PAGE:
Disgusting. Toilet paper are rarely found on public toilets, if you’re lucky, you get a piece from the lady asking for money at the door. Oh the joy of toilet paper, something simple that we take for granted. Not to mention sometimes it’s impossible to flush and lock the door. The shower at the Casas Particulares? Sometimes you are able to count the drops, the water pressure is unbelievably weak.
Spanish is essential
I can’t even imagine what’s like to be in Cuba without speaking Spanish. Yes, a lot of people do speak English in the country, especially in Havana. However, if you intend on visiting smaller cities, it might be challenging. Speaking the local language will help you save time, money and make your life easier.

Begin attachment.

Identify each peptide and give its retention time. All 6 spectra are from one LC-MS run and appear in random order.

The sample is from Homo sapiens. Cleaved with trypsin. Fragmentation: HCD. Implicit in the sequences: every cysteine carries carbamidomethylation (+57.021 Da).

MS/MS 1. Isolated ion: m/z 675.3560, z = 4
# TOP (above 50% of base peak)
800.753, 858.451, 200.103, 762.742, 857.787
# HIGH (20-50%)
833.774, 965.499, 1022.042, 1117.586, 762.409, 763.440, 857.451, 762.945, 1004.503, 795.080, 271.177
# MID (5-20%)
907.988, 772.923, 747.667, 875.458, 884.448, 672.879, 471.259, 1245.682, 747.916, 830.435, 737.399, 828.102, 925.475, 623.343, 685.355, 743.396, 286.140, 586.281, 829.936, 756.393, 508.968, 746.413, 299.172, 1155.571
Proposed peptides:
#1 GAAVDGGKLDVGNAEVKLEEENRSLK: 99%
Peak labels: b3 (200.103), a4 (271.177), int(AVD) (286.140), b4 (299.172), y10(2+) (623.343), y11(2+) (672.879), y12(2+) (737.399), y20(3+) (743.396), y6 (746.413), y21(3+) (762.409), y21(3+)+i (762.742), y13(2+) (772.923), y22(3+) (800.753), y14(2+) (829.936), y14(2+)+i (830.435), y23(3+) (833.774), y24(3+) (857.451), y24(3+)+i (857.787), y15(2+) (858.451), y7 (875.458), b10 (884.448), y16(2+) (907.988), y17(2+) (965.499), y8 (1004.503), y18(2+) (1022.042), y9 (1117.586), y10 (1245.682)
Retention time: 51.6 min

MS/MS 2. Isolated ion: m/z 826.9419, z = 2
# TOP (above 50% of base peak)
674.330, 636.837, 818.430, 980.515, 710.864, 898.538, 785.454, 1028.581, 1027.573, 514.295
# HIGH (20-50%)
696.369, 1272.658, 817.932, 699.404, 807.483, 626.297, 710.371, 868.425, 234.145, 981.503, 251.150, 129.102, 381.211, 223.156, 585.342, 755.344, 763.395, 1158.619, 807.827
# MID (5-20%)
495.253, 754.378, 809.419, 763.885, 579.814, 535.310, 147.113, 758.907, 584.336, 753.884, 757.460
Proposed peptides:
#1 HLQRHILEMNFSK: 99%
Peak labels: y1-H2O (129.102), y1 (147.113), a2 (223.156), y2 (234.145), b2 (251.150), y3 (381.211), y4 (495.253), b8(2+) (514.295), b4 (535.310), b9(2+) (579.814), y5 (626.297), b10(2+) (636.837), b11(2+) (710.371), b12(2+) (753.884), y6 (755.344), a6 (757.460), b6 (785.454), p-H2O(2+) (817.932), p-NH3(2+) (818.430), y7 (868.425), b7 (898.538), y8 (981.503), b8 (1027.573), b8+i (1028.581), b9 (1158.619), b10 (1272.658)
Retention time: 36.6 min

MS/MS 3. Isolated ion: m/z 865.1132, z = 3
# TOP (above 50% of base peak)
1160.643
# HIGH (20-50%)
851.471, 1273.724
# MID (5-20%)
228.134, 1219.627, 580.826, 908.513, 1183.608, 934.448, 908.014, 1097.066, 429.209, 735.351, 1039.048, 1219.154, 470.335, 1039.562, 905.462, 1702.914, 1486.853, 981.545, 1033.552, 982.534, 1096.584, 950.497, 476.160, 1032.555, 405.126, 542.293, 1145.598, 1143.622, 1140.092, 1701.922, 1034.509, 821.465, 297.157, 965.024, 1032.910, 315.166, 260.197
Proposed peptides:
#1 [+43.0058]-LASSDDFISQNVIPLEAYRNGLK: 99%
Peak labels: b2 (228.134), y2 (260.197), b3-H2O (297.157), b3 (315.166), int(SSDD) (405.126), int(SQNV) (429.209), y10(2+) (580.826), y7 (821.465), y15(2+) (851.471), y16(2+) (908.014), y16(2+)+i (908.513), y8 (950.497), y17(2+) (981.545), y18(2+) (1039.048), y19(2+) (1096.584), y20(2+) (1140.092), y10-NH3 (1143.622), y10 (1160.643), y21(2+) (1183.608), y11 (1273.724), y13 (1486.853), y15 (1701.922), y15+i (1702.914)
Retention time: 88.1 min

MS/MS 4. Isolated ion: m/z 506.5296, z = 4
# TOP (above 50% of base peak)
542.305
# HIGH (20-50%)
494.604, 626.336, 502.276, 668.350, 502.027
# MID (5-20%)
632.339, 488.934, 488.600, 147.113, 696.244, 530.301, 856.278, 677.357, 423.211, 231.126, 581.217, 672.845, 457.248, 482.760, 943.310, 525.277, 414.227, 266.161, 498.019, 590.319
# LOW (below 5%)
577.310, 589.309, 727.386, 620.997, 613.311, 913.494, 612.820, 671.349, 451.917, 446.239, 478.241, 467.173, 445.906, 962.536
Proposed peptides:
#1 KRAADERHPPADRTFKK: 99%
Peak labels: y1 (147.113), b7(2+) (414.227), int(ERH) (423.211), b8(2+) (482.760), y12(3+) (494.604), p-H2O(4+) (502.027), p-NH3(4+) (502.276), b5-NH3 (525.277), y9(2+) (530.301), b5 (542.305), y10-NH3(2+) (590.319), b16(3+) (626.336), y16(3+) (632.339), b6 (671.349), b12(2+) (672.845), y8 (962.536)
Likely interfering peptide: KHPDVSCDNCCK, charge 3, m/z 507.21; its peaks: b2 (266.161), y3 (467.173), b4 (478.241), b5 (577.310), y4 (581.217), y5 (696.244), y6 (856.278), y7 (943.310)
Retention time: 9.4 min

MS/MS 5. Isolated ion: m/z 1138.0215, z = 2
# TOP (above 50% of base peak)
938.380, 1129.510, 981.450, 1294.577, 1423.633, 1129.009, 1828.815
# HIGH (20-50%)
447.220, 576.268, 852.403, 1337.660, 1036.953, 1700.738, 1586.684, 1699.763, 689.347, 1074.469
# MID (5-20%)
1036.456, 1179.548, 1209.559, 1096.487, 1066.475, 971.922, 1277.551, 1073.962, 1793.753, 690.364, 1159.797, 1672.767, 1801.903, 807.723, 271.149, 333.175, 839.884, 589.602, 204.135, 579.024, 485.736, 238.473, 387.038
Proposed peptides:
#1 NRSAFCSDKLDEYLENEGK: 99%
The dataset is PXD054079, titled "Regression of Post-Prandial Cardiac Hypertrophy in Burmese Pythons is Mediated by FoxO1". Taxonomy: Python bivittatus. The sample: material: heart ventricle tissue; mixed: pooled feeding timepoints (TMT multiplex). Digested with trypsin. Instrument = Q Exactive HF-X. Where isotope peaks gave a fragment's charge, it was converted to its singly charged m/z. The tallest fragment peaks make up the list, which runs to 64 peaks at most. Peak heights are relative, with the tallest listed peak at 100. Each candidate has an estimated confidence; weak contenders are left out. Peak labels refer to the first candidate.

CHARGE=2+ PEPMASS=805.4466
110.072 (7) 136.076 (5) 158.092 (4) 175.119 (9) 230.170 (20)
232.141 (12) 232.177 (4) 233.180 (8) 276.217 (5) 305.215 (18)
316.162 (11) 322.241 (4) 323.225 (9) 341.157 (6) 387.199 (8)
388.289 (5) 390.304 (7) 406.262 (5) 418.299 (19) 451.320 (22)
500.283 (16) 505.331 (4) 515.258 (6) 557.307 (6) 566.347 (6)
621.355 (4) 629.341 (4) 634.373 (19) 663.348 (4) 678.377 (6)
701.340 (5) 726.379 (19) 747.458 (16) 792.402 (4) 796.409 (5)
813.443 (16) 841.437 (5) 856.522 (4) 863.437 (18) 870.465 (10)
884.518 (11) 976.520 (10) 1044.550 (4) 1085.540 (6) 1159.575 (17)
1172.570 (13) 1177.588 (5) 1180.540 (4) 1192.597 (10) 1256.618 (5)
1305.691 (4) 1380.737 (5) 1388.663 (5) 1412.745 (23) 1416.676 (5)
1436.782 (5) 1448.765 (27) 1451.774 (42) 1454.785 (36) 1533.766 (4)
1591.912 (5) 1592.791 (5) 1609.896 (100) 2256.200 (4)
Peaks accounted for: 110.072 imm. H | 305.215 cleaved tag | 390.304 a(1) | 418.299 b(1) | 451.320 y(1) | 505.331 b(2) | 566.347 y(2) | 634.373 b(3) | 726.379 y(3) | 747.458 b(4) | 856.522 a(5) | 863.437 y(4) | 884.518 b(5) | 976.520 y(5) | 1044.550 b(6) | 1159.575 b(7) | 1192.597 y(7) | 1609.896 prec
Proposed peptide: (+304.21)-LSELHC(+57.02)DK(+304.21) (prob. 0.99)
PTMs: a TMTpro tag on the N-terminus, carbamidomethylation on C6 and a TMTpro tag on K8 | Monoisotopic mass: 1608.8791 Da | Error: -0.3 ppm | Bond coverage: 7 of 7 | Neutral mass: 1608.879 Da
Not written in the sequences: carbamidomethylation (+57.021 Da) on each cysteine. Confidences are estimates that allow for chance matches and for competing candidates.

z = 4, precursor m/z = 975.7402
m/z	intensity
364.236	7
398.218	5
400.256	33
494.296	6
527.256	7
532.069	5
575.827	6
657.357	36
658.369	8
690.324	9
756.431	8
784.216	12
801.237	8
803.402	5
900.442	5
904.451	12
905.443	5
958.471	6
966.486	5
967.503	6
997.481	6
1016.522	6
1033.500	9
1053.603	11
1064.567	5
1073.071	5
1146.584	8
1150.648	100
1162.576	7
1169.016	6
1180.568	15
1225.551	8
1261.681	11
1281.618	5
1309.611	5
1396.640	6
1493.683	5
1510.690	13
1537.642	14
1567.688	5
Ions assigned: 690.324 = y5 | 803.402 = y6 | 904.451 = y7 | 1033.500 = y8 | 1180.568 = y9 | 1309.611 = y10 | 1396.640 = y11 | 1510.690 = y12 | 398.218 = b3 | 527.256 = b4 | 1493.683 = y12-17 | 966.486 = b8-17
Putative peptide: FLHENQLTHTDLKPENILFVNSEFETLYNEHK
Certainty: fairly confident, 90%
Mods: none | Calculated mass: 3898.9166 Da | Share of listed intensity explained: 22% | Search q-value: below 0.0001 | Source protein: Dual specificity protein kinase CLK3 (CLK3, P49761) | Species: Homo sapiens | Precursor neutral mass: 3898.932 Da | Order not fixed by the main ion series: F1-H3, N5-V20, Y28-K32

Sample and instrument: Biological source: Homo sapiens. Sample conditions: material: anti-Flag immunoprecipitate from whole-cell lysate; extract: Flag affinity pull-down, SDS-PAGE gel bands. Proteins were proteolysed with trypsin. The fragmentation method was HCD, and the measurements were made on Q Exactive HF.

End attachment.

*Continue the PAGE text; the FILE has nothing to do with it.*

There is lots of garbage on the streets, as well as rats and dead animals like chicken. In Trinidad dirty water runs in the middle of the streets and you have to watch out not to step on it. On many beaches we visited we encountered lots of trash, including clothes, shoes and plastic. One day it hurt so much to see it, that I decided to take one of your plastic bags and take as much trash out of the beach as I could, in 10 minutes the bag was full.
Asking for directions is always interesting
Asking for directions in Cuba is something you will do probably every day, since 3G and 4G are inexistent in the country and some maps aren’t so clear, you will need to ask a local how to get to places. However, beware, I’ve never met people so lost in their own city as the Cubans, and the way they give directions are confusing to say the least.